A number of polyethylenimine-based polymers were developed and used for transient and stable transfection in several mammalian cell lines, as well as insect and bacterial cells. Polyethylenimine-based polymers can be used for the cultivation of, for example, neuronal cells. Neuronal cell cultures are difficult to cultivate because mature neurons do not undergo cell division. While the lack of cell division can be overcome by tumorous, immortalized neurological cells, this is not the preferred method of cultivation due to the fact that there are major differences between a cancerous neuron and the average neuronal cell. However, polyethylenimine-based polymer coated surfaces help keep neuronal cells from deteriorating.

Nanoparticle-based Transfection Reagents

Nanoparticles are non-viral vectors consisting of inorganic and organic particles and polymers, which can be used for gene delivery and avoiding the toxicity and compatibility problems if the natural biopolymers such as lipids, proteins, and sugars are used. These vectors ensure gene delivery into specific cells or into specific tissues, for cancer therapy, and also for diabetes, autoimmune diseases, and genetic deficiencies.

Nanoparticles consisting of polyethylenimine and tripolyphosphate can be developed using freeze-dry method. Scientists used nanoparticles for siRNA and plasmid transfection into cancer cell lines and primary cell cultures. Most DNA transfection reagents are incompatible with siRNA, which is sensitive to serum, and therefore, nanoparticles play a crucial role in RNAi transfection.

Cell Line Specific Transfection Reagents

Transfection by calcium phosphate was one of the earliest chemical based methods developed to deliver exogenous nucleic acids to cultured mammalian cells. Advances in the development of nanoparticles, liposomes, lipid and polymer-based carrier molecules capable of binding and encapsulating nucleic acids led to the development of new generation of transfection reagents – optimized and cell line specific transfection reagents that provide high transfection efficacy with minimal cytotoxicity. There are a number of commercially available pre-optimized transfection reagents and associated transfection protocols for both in vitro and in vivo transfection applications – see cell line-specific cell transfection kits and in vivo transfection reagents. These reagents and transfection methods are widely used in in basic life sciences research and associated clinical studies.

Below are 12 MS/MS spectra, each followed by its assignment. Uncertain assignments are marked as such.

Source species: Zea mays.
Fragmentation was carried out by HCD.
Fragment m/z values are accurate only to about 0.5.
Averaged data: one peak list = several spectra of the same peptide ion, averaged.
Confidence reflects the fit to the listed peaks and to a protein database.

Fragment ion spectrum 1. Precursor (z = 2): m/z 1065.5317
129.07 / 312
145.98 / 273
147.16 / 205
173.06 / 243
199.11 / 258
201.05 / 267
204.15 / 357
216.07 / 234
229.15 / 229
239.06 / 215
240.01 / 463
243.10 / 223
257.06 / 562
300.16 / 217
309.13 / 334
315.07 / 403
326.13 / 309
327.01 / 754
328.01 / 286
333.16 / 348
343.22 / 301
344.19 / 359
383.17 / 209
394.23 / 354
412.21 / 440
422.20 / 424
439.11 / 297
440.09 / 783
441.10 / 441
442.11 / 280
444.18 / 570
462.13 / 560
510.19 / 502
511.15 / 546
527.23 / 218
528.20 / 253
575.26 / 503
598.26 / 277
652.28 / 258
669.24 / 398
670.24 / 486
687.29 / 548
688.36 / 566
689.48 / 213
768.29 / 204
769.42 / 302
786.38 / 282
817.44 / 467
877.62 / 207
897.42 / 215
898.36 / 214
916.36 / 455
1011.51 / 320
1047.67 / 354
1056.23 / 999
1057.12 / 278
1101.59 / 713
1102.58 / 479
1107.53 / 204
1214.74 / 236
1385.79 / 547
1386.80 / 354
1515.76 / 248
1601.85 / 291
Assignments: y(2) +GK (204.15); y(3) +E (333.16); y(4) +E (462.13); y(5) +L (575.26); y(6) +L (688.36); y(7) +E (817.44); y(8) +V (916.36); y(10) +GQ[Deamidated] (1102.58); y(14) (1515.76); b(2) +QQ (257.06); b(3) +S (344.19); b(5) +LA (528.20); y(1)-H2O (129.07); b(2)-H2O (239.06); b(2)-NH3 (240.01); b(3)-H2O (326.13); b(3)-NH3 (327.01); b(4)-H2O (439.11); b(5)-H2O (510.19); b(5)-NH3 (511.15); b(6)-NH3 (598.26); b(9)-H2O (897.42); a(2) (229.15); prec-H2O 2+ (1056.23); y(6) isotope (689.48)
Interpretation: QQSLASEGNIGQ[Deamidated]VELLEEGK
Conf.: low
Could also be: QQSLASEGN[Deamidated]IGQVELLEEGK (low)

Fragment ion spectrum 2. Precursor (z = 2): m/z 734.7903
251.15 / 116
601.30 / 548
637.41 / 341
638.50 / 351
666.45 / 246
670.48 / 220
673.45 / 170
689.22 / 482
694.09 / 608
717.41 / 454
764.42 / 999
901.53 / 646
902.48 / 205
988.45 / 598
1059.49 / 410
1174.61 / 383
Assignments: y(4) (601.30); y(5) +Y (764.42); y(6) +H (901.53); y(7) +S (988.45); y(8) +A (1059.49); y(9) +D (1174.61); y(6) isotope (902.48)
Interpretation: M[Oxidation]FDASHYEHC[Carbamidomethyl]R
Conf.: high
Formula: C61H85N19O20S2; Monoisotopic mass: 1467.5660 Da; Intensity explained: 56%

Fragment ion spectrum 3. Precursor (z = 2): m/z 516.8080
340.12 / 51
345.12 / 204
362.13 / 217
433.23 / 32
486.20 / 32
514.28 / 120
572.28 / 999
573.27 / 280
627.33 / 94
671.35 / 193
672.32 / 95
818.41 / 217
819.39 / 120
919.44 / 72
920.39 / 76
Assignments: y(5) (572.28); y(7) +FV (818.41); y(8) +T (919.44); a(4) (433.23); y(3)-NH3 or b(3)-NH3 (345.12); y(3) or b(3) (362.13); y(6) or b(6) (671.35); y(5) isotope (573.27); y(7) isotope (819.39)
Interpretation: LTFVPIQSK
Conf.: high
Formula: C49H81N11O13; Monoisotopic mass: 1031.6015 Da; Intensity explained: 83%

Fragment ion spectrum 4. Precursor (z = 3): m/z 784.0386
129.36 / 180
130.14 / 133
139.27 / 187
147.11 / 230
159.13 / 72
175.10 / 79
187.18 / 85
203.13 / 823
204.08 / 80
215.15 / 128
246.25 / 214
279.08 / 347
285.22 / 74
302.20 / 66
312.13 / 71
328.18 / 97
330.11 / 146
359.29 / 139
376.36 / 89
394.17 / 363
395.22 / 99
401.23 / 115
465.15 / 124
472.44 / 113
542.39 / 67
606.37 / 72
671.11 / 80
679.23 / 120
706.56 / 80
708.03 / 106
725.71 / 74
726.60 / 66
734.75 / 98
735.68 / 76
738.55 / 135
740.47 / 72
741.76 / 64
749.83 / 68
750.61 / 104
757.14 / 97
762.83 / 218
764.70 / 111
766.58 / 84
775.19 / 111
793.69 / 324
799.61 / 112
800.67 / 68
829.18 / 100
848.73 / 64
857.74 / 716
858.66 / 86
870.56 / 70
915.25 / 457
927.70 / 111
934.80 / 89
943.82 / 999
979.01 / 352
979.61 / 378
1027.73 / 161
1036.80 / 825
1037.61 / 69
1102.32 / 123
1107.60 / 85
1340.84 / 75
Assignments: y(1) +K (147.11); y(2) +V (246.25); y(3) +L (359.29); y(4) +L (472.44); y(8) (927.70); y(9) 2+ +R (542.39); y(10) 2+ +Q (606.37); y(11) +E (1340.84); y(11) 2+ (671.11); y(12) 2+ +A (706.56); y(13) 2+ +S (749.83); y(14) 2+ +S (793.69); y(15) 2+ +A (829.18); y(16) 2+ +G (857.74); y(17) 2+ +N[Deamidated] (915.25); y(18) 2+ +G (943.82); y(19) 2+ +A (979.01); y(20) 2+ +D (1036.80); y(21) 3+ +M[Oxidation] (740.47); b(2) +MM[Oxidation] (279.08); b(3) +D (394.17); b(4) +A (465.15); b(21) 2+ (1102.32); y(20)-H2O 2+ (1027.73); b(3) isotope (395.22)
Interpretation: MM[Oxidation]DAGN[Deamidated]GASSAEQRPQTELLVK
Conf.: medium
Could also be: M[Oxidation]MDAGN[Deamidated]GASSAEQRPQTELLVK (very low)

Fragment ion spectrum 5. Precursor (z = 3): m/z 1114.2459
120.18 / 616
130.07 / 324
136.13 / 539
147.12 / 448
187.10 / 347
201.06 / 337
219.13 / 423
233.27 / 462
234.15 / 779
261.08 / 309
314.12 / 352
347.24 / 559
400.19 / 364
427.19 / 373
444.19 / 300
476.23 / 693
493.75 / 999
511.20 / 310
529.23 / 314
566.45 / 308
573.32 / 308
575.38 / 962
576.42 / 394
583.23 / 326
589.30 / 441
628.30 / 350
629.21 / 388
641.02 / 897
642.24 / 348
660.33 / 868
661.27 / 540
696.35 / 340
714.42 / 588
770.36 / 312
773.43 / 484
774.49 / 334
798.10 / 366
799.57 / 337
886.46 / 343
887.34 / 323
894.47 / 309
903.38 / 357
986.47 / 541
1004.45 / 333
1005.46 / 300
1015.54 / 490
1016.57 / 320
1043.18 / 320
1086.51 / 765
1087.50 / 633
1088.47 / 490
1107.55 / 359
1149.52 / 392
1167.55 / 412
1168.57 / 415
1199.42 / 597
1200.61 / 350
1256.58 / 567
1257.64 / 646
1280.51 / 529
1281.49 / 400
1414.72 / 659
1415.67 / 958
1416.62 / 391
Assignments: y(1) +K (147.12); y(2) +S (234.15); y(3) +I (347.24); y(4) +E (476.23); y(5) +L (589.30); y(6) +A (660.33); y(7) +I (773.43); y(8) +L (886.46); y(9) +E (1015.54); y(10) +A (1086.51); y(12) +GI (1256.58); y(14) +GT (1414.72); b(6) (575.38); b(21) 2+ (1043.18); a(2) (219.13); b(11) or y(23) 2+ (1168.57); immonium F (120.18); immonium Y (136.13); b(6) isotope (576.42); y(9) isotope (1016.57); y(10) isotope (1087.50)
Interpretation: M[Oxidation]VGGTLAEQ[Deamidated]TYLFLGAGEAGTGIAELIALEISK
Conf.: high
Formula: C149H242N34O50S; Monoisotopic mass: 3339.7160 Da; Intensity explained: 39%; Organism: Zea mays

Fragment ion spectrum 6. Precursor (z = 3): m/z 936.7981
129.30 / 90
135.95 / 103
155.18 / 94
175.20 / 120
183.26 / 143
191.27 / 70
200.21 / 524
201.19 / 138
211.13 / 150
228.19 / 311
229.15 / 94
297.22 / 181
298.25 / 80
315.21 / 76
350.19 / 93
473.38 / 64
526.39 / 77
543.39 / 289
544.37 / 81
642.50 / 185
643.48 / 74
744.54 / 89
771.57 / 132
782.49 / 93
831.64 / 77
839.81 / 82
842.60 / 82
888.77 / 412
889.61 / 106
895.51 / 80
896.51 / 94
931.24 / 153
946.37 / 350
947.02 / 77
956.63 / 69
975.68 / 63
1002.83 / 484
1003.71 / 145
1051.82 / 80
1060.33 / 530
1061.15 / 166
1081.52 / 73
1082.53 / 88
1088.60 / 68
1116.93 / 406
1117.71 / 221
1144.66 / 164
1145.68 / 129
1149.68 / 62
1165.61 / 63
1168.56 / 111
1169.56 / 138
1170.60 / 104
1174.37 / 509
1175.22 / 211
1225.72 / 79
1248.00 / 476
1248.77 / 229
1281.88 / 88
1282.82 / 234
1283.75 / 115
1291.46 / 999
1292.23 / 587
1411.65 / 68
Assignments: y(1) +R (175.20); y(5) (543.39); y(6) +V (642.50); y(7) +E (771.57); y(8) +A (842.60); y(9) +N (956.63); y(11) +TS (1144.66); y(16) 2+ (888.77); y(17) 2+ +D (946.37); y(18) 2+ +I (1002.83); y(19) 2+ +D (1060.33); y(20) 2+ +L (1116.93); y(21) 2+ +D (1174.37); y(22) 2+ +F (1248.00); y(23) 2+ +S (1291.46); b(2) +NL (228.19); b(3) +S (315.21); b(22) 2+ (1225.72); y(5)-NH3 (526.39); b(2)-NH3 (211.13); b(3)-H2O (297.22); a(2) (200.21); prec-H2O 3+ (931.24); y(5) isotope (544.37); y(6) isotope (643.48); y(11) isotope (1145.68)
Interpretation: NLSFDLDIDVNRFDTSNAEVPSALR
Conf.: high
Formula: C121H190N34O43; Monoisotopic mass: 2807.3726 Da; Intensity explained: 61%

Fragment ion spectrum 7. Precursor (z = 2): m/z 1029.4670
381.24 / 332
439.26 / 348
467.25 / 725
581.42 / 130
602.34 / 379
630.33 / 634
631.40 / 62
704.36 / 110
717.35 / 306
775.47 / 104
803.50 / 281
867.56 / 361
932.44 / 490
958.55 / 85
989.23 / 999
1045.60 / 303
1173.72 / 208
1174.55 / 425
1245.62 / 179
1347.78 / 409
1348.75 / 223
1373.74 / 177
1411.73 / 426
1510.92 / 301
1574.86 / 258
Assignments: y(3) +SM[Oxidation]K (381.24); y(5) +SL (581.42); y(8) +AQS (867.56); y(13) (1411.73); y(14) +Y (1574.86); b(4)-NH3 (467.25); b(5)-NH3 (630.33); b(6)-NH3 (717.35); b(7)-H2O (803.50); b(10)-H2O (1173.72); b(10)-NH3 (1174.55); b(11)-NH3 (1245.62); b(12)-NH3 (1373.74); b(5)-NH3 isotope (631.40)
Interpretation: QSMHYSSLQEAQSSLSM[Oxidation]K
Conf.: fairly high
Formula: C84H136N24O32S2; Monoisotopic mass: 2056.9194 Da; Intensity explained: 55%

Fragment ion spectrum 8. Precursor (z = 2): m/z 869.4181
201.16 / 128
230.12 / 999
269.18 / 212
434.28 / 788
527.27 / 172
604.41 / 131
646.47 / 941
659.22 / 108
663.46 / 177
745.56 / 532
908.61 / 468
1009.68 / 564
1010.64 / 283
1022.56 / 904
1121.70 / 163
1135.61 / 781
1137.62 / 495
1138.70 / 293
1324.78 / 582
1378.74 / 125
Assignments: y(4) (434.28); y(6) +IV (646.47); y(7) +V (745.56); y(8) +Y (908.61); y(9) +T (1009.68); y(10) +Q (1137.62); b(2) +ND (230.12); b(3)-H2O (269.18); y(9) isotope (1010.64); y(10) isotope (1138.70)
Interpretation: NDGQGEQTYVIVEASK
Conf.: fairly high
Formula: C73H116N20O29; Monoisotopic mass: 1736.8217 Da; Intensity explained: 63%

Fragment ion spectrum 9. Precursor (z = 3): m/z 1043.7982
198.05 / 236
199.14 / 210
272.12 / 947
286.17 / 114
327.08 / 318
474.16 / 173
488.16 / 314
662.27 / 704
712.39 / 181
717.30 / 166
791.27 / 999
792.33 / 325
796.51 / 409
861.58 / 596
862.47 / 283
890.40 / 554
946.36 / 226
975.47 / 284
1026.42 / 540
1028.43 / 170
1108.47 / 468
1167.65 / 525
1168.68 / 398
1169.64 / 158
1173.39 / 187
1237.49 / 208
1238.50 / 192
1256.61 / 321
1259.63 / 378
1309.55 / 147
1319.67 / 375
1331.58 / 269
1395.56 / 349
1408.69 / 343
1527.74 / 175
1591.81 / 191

Cell lines differ in their responsiveness to transfection protocols; certain cells that replicate infrequently are unlikely to demonstrate high transfection efficiency. Consequently, various transfection experiments with different cell types are bound to have different transfection efficiencies. This fact should not discourage transfection applications in research settings, but should rather motivate investment into specific transfection reagents that have been designed for specific cell lines. Research applications of transfection usually concern the effects of transfected nucleic sequences, and hence it is beneficial for laboratories to use pre-optimized reagents that will not result in a loss of time due to repeated transfection trials aimed at increasing efficiency.

About Altogen Biosystems

Altogen Biosystems is a life sciences company dedicated to the development and manufacture of in vitro cell type specific and tissues-targeted in vivo transfection reagents. Efficient delivery of plasmid DNA, RNA, and proteins is enabled by advanced formulation of reagents and specific design of transfection protocols. Altogen Biosystems offers a complete transfection system for a broad range of cell lines. All reagents are functionally tested to be highly reproducible, serum compatible, induce low toxicity, and can be used for co-transfection experiments, and high throughput applications.